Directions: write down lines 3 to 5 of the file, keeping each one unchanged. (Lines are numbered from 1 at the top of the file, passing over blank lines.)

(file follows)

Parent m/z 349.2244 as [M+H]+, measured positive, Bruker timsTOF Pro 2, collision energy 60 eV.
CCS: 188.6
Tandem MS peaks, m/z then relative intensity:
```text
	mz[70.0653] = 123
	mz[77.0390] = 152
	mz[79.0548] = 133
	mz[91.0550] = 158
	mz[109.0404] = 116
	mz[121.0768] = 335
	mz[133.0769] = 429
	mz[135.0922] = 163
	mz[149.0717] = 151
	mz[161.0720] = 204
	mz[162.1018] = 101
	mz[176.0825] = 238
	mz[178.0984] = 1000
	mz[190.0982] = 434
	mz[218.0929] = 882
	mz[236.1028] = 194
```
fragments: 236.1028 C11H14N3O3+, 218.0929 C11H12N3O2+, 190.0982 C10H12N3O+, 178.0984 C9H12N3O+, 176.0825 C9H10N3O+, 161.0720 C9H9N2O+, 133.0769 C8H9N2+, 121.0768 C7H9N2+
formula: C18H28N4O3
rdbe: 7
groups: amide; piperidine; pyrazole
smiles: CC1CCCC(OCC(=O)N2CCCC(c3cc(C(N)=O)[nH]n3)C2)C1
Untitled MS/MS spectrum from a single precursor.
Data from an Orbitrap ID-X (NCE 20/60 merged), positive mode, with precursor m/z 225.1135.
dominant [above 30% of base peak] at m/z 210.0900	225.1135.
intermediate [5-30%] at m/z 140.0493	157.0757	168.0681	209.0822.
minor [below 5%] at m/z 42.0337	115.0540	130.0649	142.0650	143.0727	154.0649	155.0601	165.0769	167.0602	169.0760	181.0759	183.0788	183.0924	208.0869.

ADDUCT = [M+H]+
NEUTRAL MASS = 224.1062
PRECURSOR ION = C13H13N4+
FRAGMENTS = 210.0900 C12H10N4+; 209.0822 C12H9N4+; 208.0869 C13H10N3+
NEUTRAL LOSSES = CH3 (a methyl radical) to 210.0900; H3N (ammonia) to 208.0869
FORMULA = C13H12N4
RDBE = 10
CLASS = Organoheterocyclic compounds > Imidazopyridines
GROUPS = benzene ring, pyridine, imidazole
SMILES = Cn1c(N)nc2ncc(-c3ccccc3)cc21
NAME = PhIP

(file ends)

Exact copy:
Tandem MS peaks, m/z then relative intensity:
```text
	mz[70.0653] = 123